A fixture list devoid of European commitments will aid the recovery of players. Following an intense preseason, it should allow Klopp’s team to maintain a high-tempo style throughout the year. He has already stated that this season unlike the last, when Liverpool played an astonishing 63 matches, won’t be about player rotation. Instead, the best team will play every week.
It hardly needs reminding what the Reds are capable of achieving in a Europe-free campaign. Memories of a sensational yet ultimately painful 2013/14 season is still fresh in memory. Another title challenge isn’t impossible—certainly not in a world where Leicester City are English champions—but a place in the top four remains a more realistic target.
A tough run of opening fixtures will thoroughly test Liverpool’s credentials. It sees the Reds travel to Arsenal, Chelsea and Tottenham before hosting champions Leicester; all in the first five rounds of the campaign. Switching the home fixture against Burnley to an away game, due to stadium renovations, hasn’t helped either. It has forced Liverpool to begin the season with four successive away trips.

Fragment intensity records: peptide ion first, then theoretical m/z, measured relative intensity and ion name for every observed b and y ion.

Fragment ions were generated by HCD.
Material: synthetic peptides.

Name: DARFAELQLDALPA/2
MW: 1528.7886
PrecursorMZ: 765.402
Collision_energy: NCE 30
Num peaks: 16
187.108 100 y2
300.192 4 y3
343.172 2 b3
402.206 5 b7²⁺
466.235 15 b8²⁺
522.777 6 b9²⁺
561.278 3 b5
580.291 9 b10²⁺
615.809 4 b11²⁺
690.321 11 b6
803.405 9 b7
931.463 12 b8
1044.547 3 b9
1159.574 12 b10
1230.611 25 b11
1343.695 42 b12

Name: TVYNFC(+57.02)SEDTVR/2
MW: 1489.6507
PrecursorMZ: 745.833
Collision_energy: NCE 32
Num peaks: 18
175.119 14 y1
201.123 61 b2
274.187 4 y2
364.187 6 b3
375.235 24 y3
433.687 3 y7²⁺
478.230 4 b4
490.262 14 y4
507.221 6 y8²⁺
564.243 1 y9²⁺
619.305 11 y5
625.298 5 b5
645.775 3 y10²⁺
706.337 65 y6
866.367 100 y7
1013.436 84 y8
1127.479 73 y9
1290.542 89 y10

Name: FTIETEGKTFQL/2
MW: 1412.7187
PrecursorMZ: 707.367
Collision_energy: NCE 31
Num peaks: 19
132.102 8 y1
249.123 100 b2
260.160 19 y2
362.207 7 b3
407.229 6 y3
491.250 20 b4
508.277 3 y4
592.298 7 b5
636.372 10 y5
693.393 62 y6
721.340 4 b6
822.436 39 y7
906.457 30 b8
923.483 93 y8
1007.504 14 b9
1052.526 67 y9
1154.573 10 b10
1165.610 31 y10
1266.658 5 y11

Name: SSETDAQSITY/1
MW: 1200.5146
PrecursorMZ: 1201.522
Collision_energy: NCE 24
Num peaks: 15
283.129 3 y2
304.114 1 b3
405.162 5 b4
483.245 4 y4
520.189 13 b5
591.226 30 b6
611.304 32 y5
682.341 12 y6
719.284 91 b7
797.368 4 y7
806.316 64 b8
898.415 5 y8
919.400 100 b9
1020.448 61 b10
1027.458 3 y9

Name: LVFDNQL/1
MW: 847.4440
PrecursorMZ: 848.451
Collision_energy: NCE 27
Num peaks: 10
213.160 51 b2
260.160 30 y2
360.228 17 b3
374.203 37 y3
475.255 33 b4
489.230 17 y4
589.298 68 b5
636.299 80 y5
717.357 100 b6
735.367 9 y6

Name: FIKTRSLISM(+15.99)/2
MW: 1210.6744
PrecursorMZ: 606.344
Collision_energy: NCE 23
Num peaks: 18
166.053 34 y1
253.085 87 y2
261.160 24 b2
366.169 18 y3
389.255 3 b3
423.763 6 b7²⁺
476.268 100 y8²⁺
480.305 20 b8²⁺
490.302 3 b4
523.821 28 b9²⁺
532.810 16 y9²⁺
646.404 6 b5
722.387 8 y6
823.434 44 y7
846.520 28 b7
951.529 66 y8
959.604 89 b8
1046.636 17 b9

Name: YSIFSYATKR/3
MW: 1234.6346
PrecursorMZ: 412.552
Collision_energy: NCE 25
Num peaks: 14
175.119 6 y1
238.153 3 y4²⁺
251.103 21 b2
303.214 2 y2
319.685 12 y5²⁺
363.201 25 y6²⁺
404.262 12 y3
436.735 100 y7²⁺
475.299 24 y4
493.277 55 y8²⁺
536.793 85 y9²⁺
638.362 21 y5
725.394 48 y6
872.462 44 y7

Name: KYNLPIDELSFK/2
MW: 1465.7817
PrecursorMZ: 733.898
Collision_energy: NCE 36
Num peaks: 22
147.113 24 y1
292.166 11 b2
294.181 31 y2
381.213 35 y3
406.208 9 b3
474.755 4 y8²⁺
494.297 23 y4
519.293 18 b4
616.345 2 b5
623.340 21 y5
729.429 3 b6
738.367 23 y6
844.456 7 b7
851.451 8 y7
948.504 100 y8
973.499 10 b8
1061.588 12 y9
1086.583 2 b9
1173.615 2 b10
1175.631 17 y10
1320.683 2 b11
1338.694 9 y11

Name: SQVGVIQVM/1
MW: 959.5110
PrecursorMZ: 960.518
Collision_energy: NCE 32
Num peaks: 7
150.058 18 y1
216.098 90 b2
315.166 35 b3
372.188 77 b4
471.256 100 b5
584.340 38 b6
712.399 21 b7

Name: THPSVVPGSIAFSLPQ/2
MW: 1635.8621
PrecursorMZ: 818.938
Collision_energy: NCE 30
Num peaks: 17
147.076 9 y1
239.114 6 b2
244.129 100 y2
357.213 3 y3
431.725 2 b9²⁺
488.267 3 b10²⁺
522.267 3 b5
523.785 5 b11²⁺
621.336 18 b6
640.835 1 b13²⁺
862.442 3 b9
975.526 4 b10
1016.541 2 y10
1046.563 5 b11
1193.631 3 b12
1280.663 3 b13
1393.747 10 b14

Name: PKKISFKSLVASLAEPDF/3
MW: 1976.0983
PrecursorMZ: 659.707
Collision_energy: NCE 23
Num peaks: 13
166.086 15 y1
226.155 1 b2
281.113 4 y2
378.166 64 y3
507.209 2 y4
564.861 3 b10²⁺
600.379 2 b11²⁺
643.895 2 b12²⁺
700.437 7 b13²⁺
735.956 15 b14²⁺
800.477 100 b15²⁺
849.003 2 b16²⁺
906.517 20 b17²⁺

With the Premier League now plush with world-class managers, like Pep Guardiola, Jose Mourinho and Antonio Conte, manning the world’s richest clubs, the competition will be tougher than ever before. Fortunately for Liverpool, as the league enters an era of the ‘Super-coach’, the club has its own rockstar in Jürgen Klopp; a man who could firmly put an end to the misery at Anfield starting with this season.